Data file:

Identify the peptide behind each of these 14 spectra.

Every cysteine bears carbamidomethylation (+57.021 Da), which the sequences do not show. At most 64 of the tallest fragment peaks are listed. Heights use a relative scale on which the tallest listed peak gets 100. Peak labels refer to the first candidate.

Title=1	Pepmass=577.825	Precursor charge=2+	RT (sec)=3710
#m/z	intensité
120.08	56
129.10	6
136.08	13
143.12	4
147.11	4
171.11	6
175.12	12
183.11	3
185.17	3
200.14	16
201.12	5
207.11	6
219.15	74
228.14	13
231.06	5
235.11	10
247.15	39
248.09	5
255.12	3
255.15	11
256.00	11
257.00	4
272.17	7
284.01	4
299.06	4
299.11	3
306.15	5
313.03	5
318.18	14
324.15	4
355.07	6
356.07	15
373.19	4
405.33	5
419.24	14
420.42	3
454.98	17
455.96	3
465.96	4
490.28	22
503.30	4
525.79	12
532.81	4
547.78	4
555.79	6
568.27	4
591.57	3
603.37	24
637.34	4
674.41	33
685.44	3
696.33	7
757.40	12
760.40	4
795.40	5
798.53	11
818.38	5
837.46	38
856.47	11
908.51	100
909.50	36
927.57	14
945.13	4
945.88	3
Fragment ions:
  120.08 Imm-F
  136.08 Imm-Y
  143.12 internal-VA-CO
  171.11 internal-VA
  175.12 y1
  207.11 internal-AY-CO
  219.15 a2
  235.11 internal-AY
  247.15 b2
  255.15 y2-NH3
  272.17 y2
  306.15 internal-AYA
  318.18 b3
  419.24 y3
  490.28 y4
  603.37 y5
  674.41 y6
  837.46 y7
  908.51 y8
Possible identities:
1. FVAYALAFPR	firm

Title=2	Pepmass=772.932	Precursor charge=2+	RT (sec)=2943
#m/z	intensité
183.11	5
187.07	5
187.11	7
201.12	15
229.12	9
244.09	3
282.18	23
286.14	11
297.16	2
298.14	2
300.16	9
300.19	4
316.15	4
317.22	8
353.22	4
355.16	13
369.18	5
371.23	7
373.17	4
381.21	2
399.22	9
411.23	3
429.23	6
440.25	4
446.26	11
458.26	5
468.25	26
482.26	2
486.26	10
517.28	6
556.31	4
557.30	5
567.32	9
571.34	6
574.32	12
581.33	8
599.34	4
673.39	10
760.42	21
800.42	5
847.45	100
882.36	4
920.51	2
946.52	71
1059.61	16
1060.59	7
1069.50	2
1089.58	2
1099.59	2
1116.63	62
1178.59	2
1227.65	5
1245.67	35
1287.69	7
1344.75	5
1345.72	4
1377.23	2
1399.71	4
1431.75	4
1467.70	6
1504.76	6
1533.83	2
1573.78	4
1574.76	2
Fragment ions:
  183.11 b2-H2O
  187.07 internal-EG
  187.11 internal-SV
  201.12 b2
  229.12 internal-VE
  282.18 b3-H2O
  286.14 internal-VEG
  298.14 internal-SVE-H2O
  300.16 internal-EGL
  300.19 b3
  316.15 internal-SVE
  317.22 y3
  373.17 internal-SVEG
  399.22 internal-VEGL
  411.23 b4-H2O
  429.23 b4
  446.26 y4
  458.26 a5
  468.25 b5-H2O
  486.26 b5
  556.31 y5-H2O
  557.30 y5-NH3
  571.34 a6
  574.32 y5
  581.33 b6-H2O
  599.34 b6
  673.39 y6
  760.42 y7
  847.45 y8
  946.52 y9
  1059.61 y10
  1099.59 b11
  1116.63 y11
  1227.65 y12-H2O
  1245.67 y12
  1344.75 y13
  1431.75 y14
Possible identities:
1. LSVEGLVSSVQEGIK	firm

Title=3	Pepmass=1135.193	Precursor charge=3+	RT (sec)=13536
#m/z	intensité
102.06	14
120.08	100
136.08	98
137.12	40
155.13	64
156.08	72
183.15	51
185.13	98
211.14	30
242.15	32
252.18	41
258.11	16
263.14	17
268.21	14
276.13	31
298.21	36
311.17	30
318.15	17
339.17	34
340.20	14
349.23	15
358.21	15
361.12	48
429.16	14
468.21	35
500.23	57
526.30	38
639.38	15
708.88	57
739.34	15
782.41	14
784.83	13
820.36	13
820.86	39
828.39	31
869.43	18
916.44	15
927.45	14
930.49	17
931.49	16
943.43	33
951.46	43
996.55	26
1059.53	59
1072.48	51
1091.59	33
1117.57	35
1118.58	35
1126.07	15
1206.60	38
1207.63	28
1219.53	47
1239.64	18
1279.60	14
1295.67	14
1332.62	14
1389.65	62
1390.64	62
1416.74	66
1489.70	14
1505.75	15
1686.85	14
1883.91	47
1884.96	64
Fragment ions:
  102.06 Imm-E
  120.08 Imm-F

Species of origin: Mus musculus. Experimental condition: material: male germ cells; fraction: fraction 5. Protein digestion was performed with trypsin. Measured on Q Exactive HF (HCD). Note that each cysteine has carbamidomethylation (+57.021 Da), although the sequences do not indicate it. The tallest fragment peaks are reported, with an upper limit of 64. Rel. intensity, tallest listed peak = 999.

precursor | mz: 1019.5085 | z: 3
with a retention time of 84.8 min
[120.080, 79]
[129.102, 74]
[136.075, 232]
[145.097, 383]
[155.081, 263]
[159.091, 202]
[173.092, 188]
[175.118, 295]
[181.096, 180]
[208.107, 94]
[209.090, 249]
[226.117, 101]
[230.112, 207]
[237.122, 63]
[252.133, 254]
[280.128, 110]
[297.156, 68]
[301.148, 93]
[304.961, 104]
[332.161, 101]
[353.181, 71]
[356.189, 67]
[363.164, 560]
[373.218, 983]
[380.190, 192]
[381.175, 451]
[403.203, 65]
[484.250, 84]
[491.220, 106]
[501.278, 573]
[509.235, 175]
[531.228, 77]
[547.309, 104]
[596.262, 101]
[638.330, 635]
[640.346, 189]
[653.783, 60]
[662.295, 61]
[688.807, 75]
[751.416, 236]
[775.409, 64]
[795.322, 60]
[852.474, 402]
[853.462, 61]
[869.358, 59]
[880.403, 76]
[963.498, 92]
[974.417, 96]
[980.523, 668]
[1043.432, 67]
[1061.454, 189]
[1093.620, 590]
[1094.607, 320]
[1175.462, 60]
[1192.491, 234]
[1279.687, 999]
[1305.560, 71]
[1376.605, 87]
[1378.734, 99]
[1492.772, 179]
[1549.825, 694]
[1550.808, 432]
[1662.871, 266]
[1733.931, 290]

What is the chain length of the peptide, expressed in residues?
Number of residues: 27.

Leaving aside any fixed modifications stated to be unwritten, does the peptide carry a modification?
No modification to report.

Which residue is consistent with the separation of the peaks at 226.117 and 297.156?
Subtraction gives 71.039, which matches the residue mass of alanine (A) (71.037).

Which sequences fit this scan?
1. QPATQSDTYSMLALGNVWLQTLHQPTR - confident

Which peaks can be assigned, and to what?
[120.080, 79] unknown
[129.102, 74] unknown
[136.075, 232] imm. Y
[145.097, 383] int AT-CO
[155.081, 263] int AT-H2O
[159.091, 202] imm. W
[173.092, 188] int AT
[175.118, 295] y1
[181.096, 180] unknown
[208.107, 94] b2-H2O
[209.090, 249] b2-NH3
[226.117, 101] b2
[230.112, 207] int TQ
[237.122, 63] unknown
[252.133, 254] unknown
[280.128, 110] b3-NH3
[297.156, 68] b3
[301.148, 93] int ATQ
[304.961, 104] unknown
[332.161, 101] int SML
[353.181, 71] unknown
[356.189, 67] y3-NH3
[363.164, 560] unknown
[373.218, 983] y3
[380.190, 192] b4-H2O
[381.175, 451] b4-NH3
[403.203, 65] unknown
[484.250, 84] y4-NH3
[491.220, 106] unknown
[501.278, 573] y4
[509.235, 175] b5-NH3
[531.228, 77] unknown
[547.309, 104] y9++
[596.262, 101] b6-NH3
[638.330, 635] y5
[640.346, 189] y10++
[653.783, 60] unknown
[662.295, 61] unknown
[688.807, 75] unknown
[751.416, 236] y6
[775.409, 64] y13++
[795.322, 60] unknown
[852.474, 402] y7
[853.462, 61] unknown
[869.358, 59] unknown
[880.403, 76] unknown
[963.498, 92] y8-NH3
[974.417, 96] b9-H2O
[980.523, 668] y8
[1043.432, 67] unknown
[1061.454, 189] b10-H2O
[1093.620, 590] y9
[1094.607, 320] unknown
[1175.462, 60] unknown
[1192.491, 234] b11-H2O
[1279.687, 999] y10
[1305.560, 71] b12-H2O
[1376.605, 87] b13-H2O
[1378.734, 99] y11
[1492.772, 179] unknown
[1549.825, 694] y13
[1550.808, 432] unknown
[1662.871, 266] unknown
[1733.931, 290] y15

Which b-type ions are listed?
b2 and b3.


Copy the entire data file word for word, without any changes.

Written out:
Identify the peptide behind each of these 14 spectra.

Every cysteine bears carbamidomethylation (+57.021 Da), which the sequences do not show. At most 64 of the tallest fragment peaks are listed. Heights use a relative scale on which the tallest listed peak gets 100. Peak labels refer to the first candidate.

Title=1	Pepmass=577.825	Precursor charge=2+	RT (sec)=3710
#m/z	intensité
120.08	56
129.10	6
136.08	13
143.12	4
147.11	4
171.11	6
175.12	12
183.11	3
185.17	3
200.14	16
201.12	5
207.11	6
219.15	74
228.14	13
231.06	5
235.11	10
247.15	39
248.09	5
255.12	3
255.15	11
256.00	11
257.00	4
272.17	7
284.01	4
299.06	4
299.11	3
306.15	5
313.03	5
318.18	14
324.15	4
355.07	6
356.07	15
373.19	4
405.33	5
419.24	14
420.42	3
454.98	17
455.96	3
465.96	4
490.28	22
503.30	4
525.79	12
532.81	4
547.78	4
555.79	6
568.27	4
591.57	3
603.37	24
637.34	4
674.41	33
685.44	3
696.33	7
757.40	12
760.40	4
795.40	5
798.53	11
818.38	5
837.46	38
856.47	11
908.51	100
909.50	36
927.57	14
945.13	4
945.88	3
Fragment ions:
  120.08 Imm-F
  136.08 Imm-Y
  143.12 internal-VA-CO
  171.11 internal-VA
  175.12 y1
  207.11 internal-AY-CO
  219.15 a2
  235.11 internal-AY
  247.15 b2
  255.15 y2-NH3
  272.17 y2
  306.15 internal-AYA
  318.18 b3
  419.24 y3
  490.28 y4
  603.37 y5
  674.41 y6
  837.46 y7
  908.51 y8
Possible identities:
1. FVAYALAFPR	firm

Title=2	Pepmass=772.932	Precursor charge=2+	RT (sec)=2943
#m/z	intensité
183.11	5
187.07	5
187.11	7
201.12	15
229.12	9
244.09	3
282.18	23
286.14	11
297.16	2
298.14	2
300.16	9
300.19	4
316.15	4
317.22	8
353.22	4
355.16	13
369.18	5
371.23	7
373.17	4
381.21	2
399.22	9
411.23	3
429.23	6
440.25	4
446.26	11
458.26	5
468.25	26
482.26	2
486.26	10
517.28	6
556.31	4
557.30	5
567.32	9
571.34	6
574.32	12
581.33	8
599.34	4
673.39	10
760.42	21
800.42	5
847.45	100
882.36	4
920.51	2
946.52	71
1059.61	16
1060.59	7
1069.50	2
1089.58	2
1099.59	2
1116.63	62
1178.59	2
1227.65	5
1245.67	35
1287.69	7
1344.75	5
1345.72	4
1377.23	2
1399.71	4
1431.75	4
1467.70	6
1504.76	6
1533.83	2
1573.78	4
1574.76	2
Fragment ions:
  183.11 b2-H2O
  187.07 internal-EG
  187.11 internal-SV
  201.12 b2
  229.12 internal-VE
  282.18 b3-H2O
  286.14 internal-VEG
  298.14 internal-SVE-H2O
  300.16 internal-EGL
  300.19 b3
  316.15 internal-SVE
  317.22 y3
  373.17 internal-SVEG
  399.22 internal-VEGL
  411.23 b4-H2O
  429.23 b4
  446.26 y4
  458.26 a5
  468.25 b5-H2O
  486.26 b5
  556.31 y5-H2O
  557.30 y5-NH3
  571.34 a6
  574.32 y5
  581.33 b6-H2O
  599.34 b6
  673.39 y6
  760.42 y7
  847.45 y8
  946.52 y9
  1059.61 y10
  1099.59 b11
  1116.63 y11
  1227.65 y12-H2O
  1245.67 y12
  1344.75 y13
  1431.75 y14
Possible identities:
1. LSVEGLVSSVQEGIK	firm

Title=3	Pepmass=1135.193	Precursor charge=3+	RT (sec)=13536
#m/z	intensité
102.06	14
120.08	100
136.08	98
137.12	40
155.13	64
156.08	72
183.15	51
185.13	98
211.14	30
242.15	32
252.18	41
258.11	16
263.14	17
268.21	14
276.13	31
298.21	36
311.17	30
318.15	17
339.17	34
340.20	14
349.23	15
358.21	15
361.12	48
429.16	14
468.21	35
500.23	57
526.30	38
639.38	15
708.88	57
739.34	15
782.41	14
784.83	13
820.36	13
820.86	39
828.39	31
869.43	18
916.44	15
927.45	14
930.49	17
931.49	16
943.43	33
951.46	43
996.55	26
1059.53	59
1072.48	51
1091.59	33
1117.57	35
1118.58	35
1126.07	15
1206.60	38
1207.63	28
1219.53	47
1239.64	18
1279.60	14
1295.67	14
1332.62	14
1389.65	62
1390.64	62
1416.74	66
1489.70	14
1505.75	15
1686.85	14
1883.91	47
1884.96	64
Fragment ions:
  102.06 Imm-E
  120.08 Imm-F

Species of origin: Mus musculus. Experimental condition: material: male germ cells; fraction: fraction 5. Protein digestion was performed with trypsin. Measured on Q Exactive HF (HCD). Note that each cysteine has carbamidomethylation (+57.021 Da), although the sequences do not indicate it. The tallest fragment peaks are reported, with an upper limit of 64. Rel. intensity, tallest listed peak = 999.

precursor | mz: 1019.5085 | z: 3
with a retention time of 84.8 min
[120.080, 79]
[129.102, 74]
[136.075, 232]
[145.097, 383]
[155.081, 263]
[159.091, 202]
[173.092, 188]
[175.118, 295]
[181.096, 180]
[208.107, 94]
[209.090, 249]
[226.117, 101]
[230.112, 207]
[237.122, 63]
[252.133, 254]
[280.128, 110]
[297.156, 68]
[301.148, 93]
[304.961, 104]
[332.161, 101]
[353.181, 71]
[356.189, 67]
[363.164, 560]
[373.218, 983]
[380.190, 192]
[381.175, 451]
[403.203, 65]
[484.250, 84]
[491.220, 106]
[501.278, 573]
[509.235, 175]
[531.228, 77]
[547.309, 104]
[596.262, 101]
[638.330, 635]
[640.346, 189]
[653.783, 60]
[662.295, 61]
[688.807, 75]
[751.416, 236]
[775.409, 64]
[795.322, 60]
[852.474, 402]
[853.462, 61]
[869.358, 59]
[880.403, 76]
[963.498, 92]
[974.417, 96]
[980.523, 668]
[1043.432, 67]
[1061.454, 189]
[1093.620, 590]
[1094.607, 320]
[1175.462, 60]
[1192.491, 234]
[1279.687, 999]
[1305.560, 71]
[1376.605, 87]
[1378.734, 99]
[1492.772, 179]
[1549.825, 694]
[1550.808, 432]
[1662.871, 266]
[1733.931, 290]

What is the chain length of the peptide, expressed in residues?
Number of residues: 27.

Leaving aside any fixed modifications stated to be unwritten, does the peptide carry a modification?
No modification to report.

Which residue is consistent with the separation of the peaks at 226.117 and 297.156?
Subtraction gives 71.039, which matches the residue mass of alanine (A) (71.037).

Which sequences fit this scan?
1. QPATQSDTYSMLALGNVWLQTLHQPTR - confident

Which peaks can be assigned, and to what?
[120.080, 79] unknown
[129.102, 74] unknown
[136.075, 232] imm. Y
[145.097, 383] int AT-CO
[155.081, 263] int AT-H2O
[159.091, 202] imm. W
[173.092, 188] int AT
[175.118, 295] y1
[181.096, 180] unknown
[208.107, 94] b2-H2O
[209.090, 249] b2-NH3
[226.117, 101] b2
[230.112, 207] int TQ
[237.122, 63] unknown
[252.133, 254] unknown
[280.128, 110] b3-NH3
[297.156, 68] b3
[301.148, 93] int ATQ
[304.961, 104] unknown
[332.161, 101] int SML
[353.181, 71] unknown
[356.189, 67] y3-NH3
[363.164, 560] unknown
[373.218, 983] y3
[380.190, 192] b4-H2O
[381.175, 451] b4-NH3
[403.203, 65] unknown
[484.250, 84] y4-NH3
[491.220, 106] unknown
[501.278, 573] y4
[509.235, 175] b5-NH3
[531.228, 77] unknown
[547.309, 104] y9++
[596.262, 101] b6-NH3
[638.330, 635] y5
[640.346, 189] y10++
[653.783, 60] unknown
[662.295, 61] unknown
[688.807, 75] unknown
[751.416, 236] y6
[775.409, 64] y13++
[795.322, 60] unknown
[852.474, 402] y7
[853.462, 61] unknown
[869.358, 59] unknown
[880.403, 76] unknown
[963.498, 92] y8-NH3
[974.417, 96] b9-H2O
[980.523, 668] y8
[1043.432, 67] unknown
[1061.454, 189] b10-H2O
[1093.620, 590] y9
[1094.607, 320] unknown
[1175.462, 60] unknown
[1192.491, 234] b11-H2O
[1279.687, 999] y10
[1305.560, 71] b12-H2O
[1376.605, 87] b13-H2O
[1378.734, 99] y11
[1492.772, 179] unknown
[1549.825, 694] y13
[1550.808, 432] unknown
[1662.871, 266] unknown
[1733.931, 290] y15

Which b-type ions are listed?
b2 and b3.